The SALT Center—often ranked first nationally among college LD programs—includes strategic learning specialists, a psychologist, and undergraduate tutors, who work with nearly 600 students in the program. Eighty-five percent of those students have come from out of state.
They pay $2,450 per semester freshman and sophomore years, in addition to tuition, and $1,050 junior and senior years.
Learning specialists are assigned to individuals, whom they meet with weekly and coach on everything from time management to self-advocacy. Students get help figuring out to whom to disclose their disability, and how to approach professors and talk to them.
Tutors help students break down assignments and develop graphic organizers. “Drop-in” labs support writing, math, and science. Assistive technologies such as the Dragon Naturally Speaking and Kurzweil 3000 programs, which convert spoken language into written words and vice-versa, are a click away.
Curry’s Super PAL
Curry College has been a national leader in educating undergraduates with language-based learning disabilities. These students comprise up to 25 percent of each incoming class, and of this year’s freshmen, 140 are enrolled in PAL, which opened in 1971. PAL faculty are assigned groups of 15 students each. Freshmen receive college credit for their PAL classes, which stress language processing, visual organizing of learning materials, and maintaining self-esteem.
Those accepted into PAL pay $6,550 a year in addition to Curry’s $30,000 annual tuition. There are also part-time options for $1,750 a semester, or $1,220 a semester for one hour a week of formal contact, often a recommended track for upperclassmen.
Parents want a service that’s structured and intensive, not casual, Cullen notes. “They want their sons or daughters to have regularly scheduled appointments with an advisor.” But, it’s not always easy to provide those services. “Students are notoriously insistent on their prerogatives; we have to be sensitive to their autonomy,” Cullen says. “We start out with the student as the primary source of information, and then we explain what we have to offer and give feedback: ‘If you do this, this is the outcome.’ ”
The approach is working. PAL student retention has ranged between 67 to 70 percent for many years and matches Curry’s overall population. The graduation rate of PAL students entering as freshman is about 40 percent, a few points higher than the school as a whole. “I think what we do makes a huge difference,” he concludes.
Success at Adelphi and UConn
Adelphi and the University of Connecticut, meanwhile, offer smaller programs that are making a big difference. Adelphi’s Learning Disabilities Program serves about 125 undergraduates, culled from hundreds of yearly applicants, according to Farinacci. “We get students from France and Africa,” she notes. “I get calls from Alaska and Hawaii.”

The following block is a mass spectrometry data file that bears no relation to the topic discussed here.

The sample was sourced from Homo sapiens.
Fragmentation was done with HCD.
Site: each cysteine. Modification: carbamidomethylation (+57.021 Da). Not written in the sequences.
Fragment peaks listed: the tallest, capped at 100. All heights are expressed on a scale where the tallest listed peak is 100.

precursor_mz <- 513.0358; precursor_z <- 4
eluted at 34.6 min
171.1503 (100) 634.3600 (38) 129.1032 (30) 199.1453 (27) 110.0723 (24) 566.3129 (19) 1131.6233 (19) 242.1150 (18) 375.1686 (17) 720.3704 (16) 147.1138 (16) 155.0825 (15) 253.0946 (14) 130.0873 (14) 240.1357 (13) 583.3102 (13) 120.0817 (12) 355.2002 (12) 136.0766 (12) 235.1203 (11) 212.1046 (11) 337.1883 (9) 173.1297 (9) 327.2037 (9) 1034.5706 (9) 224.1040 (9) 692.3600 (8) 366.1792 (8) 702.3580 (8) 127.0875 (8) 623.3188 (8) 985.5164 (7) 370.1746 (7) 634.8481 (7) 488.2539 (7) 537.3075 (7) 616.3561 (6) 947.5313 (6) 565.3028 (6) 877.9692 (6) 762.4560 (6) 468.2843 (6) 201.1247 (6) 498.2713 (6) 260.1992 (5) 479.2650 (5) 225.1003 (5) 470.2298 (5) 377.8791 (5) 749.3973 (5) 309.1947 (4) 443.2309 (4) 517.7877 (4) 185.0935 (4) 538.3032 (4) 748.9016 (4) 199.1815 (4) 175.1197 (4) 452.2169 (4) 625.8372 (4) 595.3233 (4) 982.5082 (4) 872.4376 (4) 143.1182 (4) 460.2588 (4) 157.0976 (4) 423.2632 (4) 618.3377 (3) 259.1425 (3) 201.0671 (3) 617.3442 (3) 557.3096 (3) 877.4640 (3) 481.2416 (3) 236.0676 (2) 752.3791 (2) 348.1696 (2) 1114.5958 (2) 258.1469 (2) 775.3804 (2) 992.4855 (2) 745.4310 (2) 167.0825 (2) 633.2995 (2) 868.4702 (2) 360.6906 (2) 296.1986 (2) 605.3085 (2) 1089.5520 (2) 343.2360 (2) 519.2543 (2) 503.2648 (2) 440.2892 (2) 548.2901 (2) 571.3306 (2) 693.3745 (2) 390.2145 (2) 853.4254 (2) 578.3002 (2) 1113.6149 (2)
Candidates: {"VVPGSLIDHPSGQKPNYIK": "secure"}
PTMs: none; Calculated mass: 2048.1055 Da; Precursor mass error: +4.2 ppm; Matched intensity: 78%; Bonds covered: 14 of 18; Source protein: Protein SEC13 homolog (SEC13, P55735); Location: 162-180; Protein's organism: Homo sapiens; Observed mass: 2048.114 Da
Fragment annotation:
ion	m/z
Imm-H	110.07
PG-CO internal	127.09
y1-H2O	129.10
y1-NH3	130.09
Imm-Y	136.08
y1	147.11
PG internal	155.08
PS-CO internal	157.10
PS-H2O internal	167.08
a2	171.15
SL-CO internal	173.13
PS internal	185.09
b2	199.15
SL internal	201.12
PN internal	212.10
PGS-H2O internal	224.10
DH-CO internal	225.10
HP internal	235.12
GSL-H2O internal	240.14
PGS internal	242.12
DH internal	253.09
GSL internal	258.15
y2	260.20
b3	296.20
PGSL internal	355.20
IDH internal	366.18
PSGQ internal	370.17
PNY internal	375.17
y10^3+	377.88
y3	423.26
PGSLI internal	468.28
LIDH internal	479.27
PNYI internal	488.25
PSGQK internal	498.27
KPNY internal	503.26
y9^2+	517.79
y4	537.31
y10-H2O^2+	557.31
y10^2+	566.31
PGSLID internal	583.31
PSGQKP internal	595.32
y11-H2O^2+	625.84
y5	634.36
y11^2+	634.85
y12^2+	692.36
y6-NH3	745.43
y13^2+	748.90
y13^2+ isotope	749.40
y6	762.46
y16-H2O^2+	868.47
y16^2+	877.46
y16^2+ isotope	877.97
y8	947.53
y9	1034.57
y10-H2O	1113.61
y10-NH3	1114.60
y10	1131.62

The staff consists of 10 learning specialists and five social workers. Farinacci says that the latter tend to have emotional issues that are often overlooked. “There’s stress and anxiety for students with learning disabilities,” she explains. “Imagine how frustrating an academic setting can be for them.”
The $3,735 per semester fee includes a minimum of two 45-minute sessions with a learning specialist and one with a social worker. Extra sessions are available at no extra cost.
Farinacci emphasizes that her students go far at Adelphi and beyond. “Over half earn a 3.0 average or better, and between 25 and 33 percent make the dean’s list with GPAs of 3.5 or higher, while only five percent end up on academic probation,” she says. “They go on to become attorneys, teachers, doctors, social workers, and artists. Most of them are gifted and talented as compensation for their disability.”
At the University of Connecticut, the Center for Students with Learning Disabilities offers the BOLD (Building Opportunities for Students with Learning Disabilities) program for $1,700 a semester, which matches LD students in a one-to-one relationship with a graduate coordinator, usually a student at the Neag School of Education. BOLD students also can see tutors who have gone through a training module to understand alternative learning strategies for handling the content of college courses.
There is also a Focused Academic Skills Training (FAST) program available, which Center Director Donna Korbel calls “BOLD Lite” and focuses more on academic coaching. “The cornerstone of our success is to have students develop a good awareness of their strengths,” Korbel says. “We teach students to work smarter, not harder. We help them become more savvy learners.”
Korbel adds that both programs include a healthy dose of training in self-advocacy. “A lot of times in the first couple of sessions, students aren’t comfortable talking with professors and voicing any concerns,” Korbel explains. “We do a lot of modeling of how a conversation with a professor might go,” including, she says, trial emails.
UConn’s LD center also offers the SEAD (Strategic Education for Students with Autism Spectrum Disorder) program to nearly 20 undergraduates, with an emphasis on developing social and interpersonal skills. The fee is $3,200 per semester (or $1,700 per semester for less intensive services).
“The sophomore retention rate of our programs is 92.5 percent and mirrors that of the university,” Korbel notes. “I am so proud of that.”